The U.N. Security Council unanimously approved tough new sanctions against North Korea on Friday in response to its latest launch of a ballistic missile that Pyongyang says is capable of reaching anywhere on the U.S. mainland. The resolution adopted by the council includes sharply lower limits on North Korea’s oil imports, the return home of all North Koreans working overseas within 24 months, and a crackdown on ships smuggling banned items including coal and oil to and from the country.
But the resolution doesn’t include even tougher measures sought by the Trump administration that would ban all oil imports and freeze international assets of the government and its leader, Kim Jong Un. The resolution, drafted by the United States and negotiated with China, drew criticism from their counterpart Russia for the short time the 13 other council nations had to consider the draft, and last-minute changes to the text. Two of those changes were extending the deadline for North Korean workers to return home from 12 months to 24 months and reducing the number of North Koreans being put on the U.N. sanctions blacklist from 19 to 15.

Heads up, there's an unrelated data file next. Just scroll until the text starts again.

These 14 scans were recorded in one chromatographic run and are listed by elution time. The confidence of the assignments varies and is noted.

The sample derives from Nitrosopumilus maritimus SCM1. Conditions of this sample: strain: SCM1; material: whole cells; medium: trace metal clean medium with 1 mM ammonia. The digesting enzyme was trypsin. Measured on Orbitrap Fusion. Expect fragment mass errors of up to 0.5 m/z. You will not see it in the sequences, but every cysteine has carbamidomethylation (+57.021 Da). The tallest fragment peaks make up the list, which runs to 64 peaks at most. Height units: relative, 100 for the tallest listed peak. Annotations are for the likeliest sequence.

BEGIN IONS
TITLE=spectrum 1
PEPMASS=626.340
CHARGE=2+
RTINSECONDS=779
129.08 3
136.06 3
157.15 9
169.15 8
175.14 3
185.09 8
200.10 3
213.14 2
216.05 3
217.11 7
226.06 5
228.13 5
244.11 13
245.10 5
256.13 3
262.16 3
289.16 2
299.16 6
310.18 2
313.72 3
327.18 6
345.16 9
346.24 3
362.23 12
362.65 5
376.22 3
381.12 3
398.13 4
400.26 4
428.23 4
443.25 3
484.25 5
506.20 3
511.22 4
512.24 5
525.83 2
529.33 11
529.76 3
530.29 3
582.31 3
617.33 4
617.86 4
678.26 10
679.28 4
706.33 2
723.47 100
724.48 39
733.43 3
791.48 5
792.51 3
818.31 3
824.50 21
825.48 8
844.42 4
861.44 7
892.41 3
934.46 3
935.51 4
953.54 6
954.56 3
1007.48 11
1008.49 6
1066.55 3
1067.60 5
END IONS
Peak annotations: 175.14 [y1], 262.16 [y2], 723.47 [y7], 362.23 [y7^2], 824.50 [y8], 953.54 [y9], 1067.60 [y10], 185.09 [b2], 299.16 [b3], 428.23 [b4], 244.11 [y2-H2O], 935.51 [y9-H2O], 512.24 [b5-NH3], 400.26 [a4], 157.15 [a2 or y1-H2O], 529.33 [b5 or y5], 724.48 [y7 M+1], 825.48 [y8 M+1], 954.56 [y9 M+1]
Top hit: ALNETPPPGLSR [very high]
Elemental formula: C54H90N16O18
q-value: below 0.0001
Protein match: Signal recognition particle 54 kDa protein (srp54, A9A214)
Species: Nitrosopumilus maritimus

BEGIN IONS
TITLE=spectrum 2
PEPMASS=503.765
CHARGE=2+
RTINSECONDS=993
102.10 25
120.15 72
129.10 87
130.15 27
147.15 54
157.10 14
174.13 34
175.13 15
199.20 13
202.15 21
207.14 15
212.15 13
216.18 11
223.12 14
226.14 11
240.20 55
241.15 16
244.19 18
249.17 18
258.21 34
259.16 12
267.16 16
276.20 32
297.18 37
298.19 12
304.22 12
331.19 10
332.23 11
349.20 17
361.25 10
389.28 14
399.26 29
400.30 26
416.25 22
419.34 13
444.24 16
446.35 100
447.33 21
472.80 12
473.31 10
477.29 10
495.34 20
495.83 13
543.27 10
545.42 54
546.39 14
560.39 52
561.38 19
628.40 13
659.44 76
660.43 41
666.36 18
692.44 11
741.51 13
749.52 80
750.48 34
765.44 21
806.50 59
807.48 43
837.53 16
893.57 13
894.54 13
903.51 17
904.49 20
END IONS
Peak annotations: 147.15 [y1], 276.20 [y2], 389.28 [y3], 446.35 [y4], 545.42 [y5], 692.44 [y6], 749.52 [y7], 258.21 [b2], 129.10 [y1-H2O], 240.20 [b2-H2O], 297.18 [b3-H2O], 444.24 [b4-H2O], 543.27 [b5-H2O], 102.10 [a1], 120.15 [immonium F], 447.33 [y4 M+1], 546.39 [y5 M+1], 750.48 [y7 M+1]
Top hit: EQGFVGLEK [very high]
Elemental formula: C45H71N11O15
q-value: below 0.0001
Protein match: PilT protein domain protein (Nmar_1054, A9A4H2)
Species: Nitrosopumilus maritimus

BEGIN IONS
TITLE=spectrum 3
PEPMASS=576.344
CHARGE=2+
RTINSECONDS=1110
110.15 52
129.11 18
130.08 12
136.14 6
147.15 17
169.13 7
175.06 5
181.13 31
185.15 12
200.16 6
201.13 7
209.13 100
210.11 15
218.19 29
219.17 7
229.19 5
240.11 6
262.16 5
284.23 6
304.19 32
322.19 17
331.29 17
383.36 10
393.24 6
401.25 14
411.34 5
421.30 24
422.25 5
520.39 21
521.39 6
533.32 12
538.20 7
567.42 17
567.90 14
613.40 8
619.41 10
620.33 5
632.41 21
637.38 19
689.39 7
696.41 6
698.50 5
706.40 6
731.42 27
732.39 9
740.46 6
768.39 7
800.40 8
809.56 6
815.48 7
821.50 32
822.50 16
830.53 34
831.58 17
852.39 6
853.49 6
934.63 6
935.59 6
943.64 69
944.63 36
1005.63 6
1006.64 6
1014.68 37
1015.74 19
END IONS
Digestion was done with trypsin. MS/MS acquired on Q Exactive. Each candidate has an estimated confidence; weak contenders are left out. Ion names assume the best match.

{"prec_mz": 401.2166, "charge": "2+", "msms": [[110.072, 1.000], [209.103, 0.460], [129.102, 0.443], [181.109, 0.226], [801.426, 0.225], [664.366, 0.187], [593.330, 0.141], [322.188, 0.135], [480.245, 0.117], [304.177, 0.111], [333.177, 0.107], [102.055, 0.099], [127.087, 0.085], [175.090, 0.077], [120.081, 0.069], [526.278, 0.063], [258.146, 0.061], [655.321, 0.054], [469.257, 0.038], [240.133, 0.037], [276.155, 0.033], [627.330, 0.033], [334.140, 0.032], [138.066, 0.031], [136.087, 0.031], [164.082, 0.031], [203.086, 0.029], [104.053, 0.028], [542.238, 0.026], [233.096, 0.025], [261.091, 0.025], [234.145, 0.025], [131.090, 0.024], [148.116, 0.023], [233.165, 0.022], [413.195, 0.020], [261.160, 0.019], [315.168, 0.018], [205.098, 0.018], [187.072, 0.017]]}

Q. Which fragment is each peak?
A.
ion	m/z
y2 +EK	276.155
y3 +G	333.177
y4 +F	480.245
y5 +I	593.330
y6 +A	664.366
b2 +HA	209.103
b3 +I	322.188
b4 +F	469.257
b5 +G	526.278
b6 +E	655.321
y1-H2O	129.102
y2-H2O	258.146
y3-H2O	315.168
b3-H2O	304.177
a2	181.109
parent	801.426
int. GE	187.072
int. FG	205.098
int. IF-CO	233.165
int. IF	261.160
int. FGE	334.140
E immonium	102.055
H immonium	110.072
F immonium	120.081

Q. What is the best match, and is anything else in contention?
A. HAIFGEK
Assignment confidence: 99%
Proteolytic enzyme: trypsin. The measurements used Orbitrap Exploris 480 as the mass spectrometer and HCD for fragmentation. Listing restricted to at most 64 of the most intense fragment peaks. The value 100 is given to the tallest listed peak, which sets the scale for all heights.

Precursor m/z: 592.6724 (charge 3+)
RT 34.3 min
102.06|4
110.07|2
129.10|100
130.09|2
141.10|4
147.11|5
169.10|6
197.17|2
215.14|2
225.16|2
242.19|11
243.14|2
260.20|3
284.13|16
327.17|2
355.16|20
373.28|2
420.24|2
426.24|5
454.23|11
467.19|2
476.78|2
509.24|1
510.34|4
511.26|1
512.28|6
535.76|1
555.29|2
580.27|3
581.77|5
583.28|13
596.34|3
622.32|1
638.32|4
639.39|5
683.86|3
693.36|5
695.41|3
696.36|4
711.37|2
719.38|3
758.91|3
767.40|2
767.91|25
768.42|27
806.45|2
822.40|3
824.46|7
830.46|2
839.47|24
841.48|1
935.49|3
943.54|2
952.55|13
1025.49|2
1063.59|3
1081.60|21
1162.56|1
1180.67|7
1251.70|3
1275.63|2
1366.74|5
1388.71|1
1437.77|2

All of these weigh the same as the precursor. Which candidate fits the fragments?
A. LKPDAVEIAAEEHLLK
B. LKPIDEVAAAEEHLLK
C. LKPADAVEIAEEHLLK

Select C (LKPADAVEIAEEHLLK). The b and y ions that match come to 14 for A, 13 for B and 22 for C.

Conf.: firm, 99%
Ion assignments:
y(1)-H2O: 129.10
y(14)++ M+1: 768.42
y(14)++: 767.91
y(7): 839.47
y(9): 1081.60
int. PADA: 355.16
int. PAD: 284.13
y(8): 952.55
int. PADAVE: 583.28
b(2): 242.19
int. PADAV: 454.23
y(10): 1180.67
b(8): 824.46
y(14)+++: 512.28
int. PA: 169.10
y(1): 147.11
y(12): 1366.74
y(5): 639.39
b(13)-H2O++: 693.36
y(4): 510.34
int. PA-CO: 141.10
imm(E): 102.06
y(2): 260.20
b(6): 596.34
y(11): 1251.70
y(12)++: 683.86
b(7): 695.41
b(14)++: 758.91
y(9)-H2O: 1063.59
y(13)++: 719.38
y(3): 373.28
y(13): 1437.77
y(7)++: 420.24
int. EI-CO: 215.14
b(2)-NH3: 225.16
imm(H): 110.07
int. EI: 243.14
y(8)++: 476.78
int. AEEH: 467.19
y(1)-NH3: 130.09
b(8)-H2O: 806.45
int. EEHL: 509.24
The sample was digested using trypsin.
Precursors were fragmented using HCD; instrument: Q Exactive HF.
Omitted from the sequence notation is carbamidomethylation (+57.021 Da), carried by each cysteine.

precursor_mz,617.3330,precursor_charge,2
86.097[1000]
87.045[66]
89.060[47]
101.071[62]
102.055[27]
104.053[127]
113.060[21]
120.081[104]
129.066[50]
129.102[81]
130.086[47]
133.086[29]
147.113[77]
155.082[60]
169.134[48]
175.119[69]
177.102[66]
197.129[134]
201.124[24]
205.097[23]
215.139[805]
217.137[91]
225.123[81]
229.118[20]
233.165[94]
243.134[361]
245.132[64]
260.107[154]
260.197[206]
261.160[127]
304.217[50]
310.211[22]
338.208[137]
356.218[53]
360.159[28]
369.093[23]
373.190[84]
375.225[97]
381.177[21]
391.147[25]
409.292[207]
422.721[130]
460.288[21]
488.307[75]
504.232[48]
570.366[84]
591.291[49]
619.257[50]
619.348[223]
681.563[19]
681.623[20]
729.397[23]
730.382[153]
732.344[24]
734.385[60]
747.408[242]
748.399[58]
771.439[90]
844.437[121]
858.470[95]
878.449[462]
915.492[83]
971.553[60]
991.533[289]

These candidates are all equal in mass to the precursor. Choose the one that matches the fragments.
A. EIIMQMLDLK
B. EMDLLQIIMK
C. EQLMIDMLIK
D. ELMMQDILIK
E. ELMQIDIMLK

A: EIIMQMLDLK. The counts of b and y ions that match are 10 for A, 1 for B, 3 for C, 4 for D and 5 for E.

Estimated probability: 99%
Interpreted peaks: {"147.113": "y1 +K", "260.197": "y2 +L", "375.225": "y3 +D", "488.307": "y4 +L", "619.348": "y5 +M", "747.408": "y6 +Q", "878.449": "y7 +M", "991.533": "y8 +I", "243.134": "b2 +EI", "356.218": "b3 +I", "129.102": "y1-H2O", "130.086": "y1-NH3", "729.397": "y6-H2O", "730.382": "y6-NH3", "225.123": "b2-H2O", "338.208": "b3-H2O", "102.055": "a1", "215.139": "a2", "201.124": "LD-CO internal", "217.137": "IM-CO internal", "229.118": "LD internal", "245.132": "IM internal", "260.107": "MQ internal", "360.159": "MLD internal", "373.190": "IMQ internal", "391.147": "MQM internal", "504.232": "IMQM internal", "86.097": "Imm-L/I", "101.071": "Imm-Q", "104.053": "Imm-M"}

U.S. Ambassador Nikki Haley said after the vote that “the unity this council has shown in leveling these unprecedented sanctions is a reflection of the international outrage at the Kim regime’s actions.” She recalled that the previous sanctions resolution, when combined with earlier measures, would ban over 90 percent of North Korea’s exports reported in 2016. These new sanctions would definitely effect the economy of the country to a large extent.
That resolution, adopted in response to North Korea’s sixth and strongest nuclear test explosion on Sept. 3, banned North Korea from importing all natural gas liquids and condensates. It also banned all textile exports and prohibited any country from authorizing new work permits for North Korean workers — two key sources of hard currency for the northeast Asian nation.
Haley told the council Friday that the new resolution “bans all remaining categories of major North Korean exports — a loss of nearly $250 million in revenue to the regime.”